A5 is a video prototype/demo for an fitness or health app. I went with Headspace, an app for meditation. Specifically, this is what we were to do:
“The challenge is to create a video, maximum 60 seconds in length, that comprehensively and concisely communicates the motivation, usage, and functionality of a product or service. […] You will not be designing your own product or service, but your task is to explain to a potential customer of a health or fitness service why and (more importantly) how he or she would use this service or app.”
Having very little video experience and limited resources, I endeavored to make a video that was still quality even with these restrictions. I shot the video using a Logitech webcam, and used Adobe Premiere Pro for video editing. I also appeared in the video.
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I am somewhat of a writer, but I have never made a video such as this before. However, many of the conventions and tricks of writing and storytelling definitely apply here. One important aspect of storytelling is to make the characters want something. As the great Kurt Vonnegut once said, “Make your characters want something right away even if it’s only a glass of water.”
So what does this have to do with a video demo for an app? Well, the protagonist of the video must clearly have something they want–in this case, for a break–and this something can be given by Headspace.
The video follows a simple storyline: a stressed out student with little time to relax discovers Headspace, and is able to meditate and gain a moment of rest.
The concept for my video centered around sharp contrast: I wanted a clear difference between the protagonist with and without the app, between the stressed moments and the meditation moments. To illustrate that, I used two major mechanisms: sound and text.
From a sound perspective, I wanted to use a song for the “stressed out” portion of the video, and have it contrasted with a quieter song in the meditation portion (although in the end, I opted to use silence instead.) The song I chose was Float On by Modest Mouse, which has not only has lyrics that match the message of the video, but also has a prominent melody that is fairly distinct from the ensuing silence. I’m also pretty fond of this song, so of course I was pleased that I got to use it.
For text, I wanted lots of words, moving quickly, to try and illustrate a stressed stream of conscience, which would then disappear during the meditation. Originally I only planned to have text in the beginning, but I decided to add text throughout the video to make it more consistent, and also to make it clearer that the text are representative of a person’s continuous thoughts.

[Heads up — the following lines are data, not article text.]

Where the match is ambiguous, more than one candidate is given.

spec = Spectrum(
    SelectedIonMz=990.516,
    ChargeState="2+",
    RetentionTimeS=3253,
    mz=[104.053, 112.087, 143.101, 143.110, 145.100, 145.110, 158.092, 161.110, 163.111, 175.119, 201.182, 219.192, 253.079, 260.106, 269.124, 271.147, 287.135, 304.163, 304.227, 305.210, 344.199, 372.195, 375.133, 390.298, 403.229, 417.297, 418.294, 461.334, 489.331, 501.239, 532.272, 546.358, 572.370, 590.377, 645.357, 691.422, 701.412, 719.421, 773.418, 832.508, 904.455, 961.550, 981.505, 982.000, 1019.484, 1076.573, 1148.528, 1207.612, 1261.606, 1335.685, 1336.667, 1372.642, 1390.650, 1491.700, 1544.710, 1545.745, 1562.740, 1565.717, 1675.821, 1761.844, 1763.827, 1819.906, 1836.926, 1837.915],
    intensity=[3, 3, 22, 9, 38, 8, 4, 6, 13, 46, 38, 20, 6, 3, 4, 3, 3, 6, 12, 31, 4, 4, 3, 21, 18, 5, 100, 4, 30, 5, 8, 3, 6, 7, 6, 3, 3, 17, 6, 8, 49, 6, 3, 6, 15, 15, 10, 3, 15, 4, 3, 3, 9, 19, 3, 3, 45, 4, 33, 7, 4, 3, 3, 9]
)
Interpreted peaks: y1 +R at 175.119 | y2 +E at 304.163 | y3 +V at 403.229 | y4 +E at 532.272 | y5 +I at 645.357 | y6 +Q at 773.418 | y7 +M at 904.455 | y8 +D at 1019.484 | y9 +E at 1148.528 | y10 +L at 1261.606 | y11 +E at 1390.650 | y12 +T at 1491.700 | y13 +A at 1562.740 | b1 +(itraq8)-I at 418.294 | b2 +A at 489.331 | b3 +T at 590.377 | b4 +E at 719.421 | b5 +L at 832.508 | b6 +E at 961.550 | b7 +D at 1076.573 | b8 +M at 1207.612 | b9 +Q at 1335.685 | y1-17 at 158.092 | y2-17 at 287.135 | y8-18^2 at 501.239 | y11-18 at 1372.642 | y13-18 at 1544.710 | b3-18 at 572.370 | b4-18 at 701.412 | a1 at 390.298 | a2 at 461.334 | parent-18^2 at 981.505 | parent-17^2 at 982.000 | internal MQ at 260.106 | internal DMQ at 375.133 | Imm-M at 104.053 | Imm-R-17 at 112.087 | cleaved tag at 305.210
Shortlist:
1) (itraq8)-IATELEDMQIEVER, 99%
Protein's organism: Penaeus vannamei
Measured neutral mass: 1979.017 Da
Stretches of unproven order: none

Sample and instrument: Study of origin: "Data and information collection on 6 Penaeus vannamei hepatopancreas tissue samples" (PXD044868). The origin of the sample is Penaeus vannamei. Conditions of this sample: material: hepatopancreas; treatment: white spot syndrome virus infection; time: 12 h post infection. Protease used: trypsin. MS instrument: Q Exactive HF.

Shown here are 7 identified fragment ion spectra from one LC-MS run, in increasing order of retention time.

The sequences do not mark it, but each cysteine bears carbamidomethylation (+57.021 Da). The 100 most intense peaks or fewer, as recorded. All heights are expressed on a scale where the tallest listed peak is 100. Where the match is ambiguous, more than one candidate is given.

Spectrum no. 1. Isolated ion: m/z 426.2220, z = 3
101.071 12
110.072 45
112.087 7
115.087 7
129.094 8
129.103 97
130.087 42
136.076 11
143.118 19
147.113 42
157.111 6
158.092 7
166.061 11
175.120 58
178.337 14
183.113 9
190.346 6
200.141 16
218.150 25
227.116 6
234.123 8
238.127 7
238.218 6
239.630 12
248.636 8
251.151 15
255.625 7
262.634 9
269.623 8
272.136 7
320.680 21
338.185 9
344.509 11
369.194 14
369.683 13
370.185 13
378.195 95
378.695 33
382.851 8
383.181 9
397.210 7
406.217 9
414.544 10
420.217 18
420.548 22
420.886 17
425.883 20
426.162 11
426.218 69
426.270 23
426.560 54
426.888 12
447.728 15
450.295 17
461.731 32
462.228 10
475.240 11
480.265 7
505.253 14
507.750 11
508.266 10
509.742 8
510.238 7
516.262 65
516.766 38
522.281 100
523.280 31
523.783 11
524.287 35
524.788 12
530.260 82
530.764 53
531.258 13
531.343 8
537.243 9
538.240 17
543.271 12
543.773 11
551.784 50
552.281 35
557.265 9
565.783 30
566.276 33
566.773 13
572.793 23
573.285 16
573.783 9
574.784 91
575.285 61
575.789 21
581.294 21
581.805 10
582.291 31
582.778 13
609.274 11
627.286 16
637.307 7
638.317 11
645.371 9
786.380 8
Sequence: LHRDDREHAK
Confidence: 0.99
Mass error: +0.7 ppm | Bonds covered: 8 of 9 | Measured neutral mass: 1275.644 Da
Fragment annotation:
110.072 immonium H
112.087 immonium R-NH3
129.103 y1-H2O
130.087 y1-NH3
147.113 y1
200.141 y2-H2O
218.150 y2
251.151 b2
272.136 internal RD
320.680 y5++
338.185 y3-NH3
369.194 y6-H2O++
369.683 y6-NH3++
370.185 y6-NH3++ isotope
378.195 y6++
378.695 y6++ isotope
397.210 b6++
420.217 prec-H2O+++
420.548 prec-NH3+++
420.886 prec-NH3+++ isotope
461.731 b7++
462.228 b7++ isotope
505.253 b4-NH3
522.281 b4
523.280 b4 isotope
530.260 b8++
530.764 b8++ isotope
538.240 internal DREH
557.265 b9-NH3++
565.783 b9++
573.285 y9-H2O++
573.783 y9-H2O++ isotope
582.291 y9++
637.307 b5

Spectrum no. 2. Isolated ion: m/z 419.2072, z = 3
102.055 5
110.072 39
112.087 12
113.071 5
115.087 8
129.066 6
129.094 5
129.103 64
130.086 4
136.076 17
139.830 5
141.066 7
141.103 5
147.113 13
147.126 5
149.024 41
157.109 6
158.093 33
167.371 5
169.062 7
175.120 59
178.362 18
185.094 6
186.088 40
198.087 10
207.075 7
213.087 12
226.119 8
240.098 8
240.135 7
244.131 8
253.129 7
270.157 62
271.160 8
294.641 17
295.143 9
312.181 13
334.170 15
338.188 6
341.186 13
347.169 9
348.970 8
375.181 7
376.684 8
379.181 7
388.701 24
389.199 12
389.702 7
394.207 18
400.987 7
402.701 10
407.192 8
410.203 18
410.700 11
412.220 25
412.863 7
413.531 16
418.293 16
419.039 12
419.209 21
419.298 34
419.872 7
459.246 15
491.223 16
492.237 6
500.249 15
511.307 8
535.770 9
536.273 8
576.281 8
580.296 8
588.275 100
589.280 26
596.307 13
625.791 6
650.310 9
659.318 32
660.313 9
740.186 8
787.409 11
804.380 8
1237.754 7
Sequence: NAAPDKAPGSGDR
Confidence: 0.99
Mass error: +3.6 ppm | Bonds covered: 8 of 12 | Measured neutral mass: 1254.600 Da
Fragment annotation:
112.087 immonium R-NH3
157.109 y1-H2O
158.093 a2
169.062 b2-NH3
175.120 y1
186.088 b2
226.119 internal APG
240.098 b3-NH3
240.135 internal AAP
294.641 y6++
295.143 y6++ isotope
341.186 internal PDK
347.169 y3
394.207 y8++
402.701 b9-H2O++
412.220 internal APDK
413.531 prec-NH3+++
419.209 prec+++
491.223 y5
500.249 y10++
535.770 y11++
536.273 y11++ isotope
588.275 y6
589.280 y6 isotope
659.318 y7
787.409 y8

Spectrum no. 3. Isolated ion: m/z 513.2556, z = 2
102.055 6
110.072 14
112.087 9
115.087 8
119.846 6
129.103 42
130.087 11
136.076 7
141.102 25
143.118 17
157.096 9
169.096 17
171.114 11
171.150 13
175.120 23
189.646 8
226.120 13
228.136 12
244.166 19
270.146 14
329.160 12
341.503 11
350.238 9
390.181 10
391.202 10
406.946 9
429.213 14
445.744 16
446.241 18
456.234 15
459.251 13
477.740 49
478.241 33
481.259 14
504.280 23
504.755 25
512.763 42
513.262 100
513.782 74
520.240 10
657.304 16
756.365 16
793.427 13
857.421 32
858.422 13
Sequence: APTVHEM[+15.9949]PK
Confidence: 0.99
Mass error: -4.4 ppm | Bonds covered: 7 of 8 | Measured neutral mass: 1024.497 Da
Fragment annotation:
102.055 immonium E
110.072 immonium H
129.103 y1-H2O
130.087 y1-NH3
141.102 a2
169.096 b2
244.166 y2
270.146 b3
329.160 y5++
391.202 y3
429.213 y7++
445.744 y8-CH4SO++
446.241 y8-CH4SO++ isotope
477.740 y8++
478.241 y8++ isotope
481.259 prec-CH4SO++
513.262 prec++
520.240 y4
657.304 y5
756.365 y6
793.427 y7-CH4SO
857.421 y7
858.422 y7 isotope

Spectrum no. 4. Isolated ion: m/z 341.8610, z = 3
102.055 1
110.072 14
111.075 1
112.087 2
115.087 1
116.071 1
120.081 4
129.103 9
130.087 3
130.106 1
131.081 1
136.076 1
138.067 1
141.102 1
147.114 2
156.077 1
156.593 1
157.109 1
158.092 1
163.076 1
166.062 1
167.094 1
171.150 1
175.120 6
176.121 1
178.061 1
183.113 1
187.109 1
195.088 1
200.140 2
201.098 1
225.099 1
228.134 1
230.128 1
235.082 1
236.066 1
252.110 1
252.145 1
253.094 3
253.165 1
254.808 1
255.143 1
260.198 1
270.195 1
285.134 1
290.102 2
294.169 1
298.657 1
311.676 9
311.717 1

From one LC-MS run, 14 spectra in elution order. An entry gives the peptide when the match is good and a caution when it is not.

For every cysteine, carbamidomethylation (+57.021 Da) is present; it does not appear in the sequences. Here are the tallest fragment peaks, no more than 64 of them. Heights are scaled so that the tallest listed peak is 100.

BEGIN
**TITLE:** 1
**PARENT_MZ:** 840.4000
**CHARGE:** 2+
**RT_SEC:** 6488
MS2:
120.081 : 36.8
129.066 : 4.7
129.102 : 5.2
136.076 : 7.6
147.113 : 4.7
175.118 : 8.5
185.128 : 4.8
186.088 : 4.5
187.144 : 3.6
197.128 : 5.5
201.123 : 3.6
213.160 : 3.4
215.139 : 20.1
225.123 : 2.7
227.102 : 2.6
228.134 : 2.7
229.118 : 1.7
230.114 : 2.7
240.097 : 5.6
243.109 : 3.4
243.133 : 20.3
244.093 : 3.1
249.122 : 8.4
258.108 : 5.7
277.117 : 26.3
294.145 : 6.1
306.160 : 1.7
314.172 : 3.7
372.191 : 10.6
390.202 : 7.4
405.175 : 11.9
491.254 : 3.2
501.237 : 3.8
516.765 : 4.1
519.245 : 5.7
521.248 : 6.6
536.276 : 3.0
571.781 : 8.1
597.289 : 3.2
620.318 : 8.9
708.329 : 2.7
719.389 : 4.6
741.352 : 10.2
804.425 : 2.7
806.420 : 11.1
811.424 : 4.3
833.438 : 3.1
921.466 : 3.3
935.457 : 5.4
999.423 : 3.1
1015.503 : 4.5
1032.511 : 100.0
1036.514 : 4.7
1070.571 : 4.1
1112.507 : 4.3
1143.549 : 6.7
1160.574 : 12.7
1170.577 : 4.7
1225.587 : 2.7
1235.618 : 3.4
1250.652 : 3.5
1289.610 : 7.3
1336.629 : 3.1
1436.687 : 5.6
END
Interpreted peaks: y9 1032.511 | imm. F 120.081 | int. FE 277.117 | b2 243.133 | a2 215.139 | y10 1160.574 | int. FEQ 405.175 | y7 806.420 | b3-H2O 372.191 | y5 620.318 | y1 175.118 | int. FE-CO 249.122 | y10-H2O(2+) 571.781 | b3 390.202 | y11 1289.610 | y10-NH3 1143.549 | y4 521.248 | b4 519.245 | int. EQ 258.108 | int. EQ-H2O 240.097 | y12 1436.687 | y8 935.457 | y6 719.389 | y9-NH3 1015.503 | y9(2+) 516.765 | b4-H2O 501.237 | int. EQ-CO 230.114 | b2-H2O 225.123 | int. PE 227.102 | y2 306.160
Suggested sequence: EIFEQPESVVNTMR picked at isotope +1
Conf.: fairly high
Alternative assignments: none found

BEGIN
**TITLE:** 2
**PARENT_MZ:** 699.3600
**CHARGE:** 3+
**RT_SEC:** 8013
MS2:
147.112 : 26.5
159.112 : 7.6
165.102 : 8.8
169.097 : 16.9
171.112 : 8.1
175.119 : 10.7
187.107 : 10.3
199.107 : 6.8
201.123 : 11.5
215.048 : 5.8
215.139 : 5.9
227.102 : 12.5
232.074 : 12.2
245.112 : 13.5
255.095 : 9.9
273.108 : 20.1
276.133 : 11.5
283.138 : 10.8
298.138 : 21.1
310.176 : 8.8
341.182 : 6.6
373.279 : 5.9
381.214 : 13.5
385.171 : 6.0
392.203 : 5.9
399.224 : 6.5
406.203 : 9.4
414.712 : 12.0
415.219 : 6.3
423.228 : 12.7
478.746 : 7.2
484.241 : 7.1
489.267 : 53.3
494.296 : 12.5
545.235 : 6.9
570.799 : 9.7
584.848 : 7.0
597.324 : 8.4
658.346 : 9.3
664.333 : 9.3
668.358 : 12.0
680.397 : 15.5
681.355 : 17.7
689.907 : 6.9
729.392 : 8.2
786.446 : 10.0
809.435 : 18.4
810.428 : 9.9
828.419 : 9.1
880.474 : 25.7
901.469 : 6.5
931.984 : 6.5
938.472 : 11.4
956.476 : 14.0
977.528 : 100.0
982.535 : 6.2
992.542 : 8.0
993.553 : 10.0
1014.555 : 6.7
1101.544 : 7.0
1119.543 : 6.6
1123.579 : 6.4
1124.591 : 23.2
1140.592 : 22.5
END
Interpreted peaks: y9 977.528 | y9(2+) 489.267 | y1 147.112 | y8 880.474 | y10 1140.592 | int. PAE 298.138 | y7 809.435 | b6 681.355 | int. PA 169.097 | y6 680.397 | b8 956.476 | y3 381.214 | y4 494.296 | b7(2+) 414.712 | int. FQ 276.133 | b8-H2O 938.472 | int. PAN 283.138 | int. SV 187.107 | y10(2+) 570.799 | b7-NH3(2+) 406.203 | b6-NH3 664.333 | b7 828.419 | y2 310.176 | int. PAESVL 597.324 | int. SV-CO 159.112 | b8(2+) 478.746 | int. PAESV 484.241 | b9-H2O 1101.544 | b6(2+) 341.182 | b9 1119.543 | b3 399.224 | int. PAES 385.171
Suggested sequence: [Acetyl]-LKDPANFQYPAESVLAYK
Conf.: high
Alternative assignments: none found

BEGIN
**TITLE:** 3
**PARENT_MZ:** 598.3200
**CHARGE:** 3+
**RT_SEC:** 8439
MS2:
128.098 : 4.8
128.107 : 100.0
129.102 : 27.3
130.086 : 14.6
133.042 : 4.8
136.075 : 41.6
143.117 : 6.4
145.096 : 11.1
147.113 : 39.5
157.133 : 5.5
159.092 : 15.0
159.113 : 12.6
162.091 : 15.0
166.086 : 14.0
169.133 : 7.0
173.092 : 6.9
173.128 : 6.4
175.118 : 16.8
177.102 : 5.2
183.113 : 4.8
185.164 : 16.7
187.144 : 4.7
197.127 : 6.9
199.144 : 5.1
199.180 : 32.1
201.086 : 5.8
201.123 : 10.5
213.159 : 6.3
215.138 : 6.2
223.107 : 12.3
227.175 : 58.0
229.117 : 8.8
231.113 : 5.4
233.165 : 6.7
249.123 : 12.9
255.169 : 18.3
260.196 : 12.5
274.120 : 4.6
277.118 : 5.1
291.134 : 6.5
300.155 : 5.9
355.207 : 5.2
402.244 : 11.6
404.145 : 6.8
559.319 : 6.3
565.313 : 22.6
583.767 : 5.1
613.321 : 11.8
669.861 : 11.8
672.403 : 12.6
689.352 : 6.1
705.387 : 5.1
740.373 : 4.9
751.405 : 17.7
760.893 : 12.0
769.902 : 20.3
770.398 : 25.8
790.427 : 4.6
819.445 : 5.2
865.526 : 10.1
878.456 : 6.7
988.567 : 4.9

I also used the throwing of my backpack to visually represent the stress of the student.
My initial storyboards were more or less similar to the final video product, though there were minor changes/adjustments, such as flipping the direction the first shot, since I filmed in my room and it made more sense to throw my backpack the other way, or the music/text alterations I mentioned earlier. Overall I think I am more of a planner when I write or make stories, and I think that applies here, although I also think there is great value in being flexible and making changes as needed.
Analysis after testing + Reflection
Peer feedback on my video was fairly positive. Those who had viewed the video voiced that they liked the pacing and the music cuts, particularly for the end title. The captions were also very effective– my peers noted that captions represented inner thoughts well and that their positioning on the screen was also good. However, one person did express the wish for calmer music at the end, after the meditation, so as not to interrupt the sense of calm already established.
First of all, if I were to do this again or make any other videos, I’d probably get permission/the rights to use the music (which is copyrighted) or to use a song in the public domain. This video was only for assignment purposes, and with one week to complete there was hardly any time to worry about copyright. However, I think that following these kinds of rules is important, and respectful of an artist’s work.
While I do like the story I presented, if I had more time/resources, I would probably try to include more scenes visually representing the stress, instead of just using words. I also think that, if I were to have a longer video, it would be beneficial to show more features of the app.
In addition to that, I’d definitely want to be more professional in how the video was put together, or to get someone with those kinds of skills. Better editing, acting, lighting, less distracting backgrounds, etc., all things that would require more resources that I didn’t have access to this time around. Otherwise, next time I would probably try to make the musical timing more exact, and maybe make the font color consistent throughout the video.